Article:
A study of European utopias in context from the early years of Henry VIII’s reign to the Restoration, this book is the first comprehensive attempt since J. C. Davis’ Utopia and the Ideal Society (1981) to understand the societies projected by utopian literature from Thomas More’s Utopia (1516) to the political idealism and millenarianism of the mid-seventeenth century. Where Davis concentrated on understanding utopias historically, Renaissance Utopia also seeks to make sense of utopia as a literary form, offering both a new typology of utopia and a new history of European humanist utopianism. This book examines how the utopia was transformed from an intellectual exercise in philosophical interrogation to a serious means of imagining practical social reform. In doing so it argues that the relationship between Renaissance utopia and Renaissance dialogue is crucial; the utopian mode of discourse continued to make use of aspects of dialogue even when the dialogue form itself was in decline. Exploring the ways in which utopian texts assimilated dialogue, Renaissance Utopia complements recent work by historians and literary scholars on early modern communities by providing a thorough investigation of the issues informing a way of modelling a very particular community and literary mode - the utopia.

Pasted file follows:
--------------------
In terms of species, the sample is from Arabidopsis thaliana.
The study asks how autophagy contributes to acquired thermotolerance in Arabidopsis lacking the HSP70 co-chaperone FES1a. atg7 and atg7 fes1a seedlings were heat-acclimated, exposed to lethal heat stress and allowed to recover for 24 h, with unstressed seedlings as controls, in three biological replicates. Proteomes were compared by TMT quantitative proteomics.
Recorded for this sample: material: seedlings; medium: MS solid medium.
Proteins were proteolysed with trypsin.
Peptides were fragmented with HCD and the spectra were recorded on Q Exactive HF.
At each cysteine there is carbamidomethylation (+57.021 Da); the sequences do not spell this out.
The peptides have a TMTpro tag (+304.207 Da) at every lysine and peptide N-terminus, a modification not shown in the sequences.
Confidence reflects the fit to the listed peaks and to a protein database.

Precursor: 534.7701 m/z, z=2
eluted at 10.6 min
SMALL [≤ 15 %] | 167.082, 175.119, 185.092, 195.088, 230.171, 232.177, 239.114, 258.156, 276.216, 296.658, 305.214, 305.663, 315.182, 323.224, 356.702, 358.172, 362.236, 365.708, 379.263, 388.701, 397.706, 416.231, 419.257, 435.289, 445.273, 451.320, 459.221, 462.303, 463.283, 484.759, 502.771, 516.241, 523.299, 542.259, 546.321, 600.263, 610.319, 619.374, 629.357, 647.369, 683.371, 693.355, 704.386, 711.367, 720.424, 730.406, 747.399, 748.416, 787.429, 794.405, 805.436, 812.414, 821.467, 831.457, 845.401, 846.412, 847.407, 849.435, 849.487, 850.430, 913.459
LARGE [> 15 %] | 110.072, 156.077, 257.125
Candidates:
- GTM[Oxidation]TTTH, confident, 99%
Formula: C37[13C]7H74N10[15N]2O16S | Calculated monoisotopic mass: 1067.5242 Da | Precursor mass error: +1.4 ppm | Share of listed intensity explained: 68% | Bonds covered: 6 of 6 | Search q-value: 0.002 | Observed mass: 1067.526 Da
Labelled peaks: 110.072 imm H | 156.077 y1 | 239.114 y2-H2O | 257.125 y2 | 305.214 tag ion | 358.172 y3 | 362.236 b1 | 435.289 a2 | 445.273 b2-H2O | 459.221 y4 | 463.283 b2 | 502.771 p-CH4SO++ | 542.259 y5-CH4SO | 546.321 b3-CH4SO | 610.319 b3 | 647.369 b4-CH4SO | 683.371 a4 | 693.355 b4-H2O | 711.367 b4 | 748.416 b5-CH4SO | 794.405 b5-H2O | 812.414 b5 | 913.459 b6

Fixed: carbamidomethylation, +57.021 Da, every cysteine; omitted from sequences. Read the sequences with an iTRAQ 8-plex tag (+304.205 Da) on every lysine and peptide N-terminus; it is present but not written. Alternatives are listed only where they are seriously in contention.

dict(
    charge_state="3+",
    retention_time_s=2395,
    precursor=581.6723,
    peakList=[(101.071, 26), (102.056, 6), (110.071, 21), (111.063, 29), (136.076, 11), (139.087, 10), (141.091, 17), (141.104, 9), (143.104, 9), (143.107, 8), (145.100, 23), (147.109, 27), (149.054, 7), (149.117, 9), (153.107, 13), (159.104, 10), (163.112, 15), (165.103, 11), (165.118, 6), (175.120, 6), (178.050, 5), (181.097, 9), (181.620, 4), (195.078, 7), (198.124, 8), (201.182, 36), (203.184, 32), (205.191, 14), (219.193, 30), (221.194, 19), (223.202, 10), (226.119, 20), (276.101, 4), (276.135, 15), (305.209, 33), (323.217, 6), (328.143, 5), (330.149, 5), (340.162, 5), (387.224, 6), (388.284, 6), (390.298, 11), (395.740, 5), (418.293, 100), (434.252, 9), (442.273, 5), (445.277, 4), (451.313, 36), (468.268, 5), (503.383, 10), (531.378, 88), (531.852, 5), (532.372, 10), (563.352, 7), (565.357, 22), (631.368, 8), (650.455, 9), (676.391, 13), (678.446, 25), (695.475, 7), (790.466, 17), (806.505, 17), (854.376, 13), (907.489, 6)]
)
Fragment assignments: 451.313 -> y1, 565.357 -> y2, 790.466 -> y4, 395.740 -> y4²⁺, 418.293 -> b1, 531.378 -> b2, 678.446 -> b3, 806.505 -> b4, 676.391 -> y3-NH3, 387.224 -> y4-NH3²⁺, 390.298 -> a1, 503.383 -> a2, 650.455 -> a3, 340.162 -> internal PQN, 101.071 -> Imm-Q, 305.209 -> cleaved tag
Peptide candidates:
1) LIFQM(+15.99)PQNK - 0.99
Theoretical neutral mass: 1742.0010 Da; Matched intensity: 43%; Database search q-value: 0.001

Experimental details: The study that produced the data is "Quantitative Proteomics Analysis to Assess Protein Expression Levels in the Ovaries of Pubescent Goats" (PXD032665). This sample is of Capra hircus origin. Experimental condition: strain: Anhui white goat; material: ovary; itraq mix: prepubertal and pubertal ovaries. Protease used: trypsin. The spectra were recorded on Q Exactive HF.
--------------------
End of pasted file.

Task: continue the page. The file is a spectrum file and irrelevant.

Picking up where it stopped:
’From the first chapter to the last, Houston's readings of the works she discusses each offer lucid and insightful accounts of the ideas embodied in them and of the variety of forms in which those ideas are presented. This engaging book illuminates major themes in the intellectual and cultural history of the early modern Europe, not just England.’ David Harris Sacks, Reed College, USA 'For all readers interested in utopian literature, in Renaissance political thought, Reformation theology, and British history, ChloÃ« Houston's The Renaissance Utopia is a well-written, highly instructive, and recommendable contribution to the critical literature on utopia.' Review of English Studies 'The Renaissance Utopia provides a thorough, enjoyable introduction to the development of early modern utopian literature; its analysis of both canonical and marginal figures associated with the tradition will be valuable to students and researchers alike.' Cambridge Quarterly 'The Renaissance Utopia threads the complex nuances of utopian literature of the sixteenth and seventeenth centuries into a tapestry of superb scholarship. It is an extremely interesting book that is well written and easy to read. The book should be in the library of anyone who is interested in English history and literature of this period as well as utopian studies.' Parergon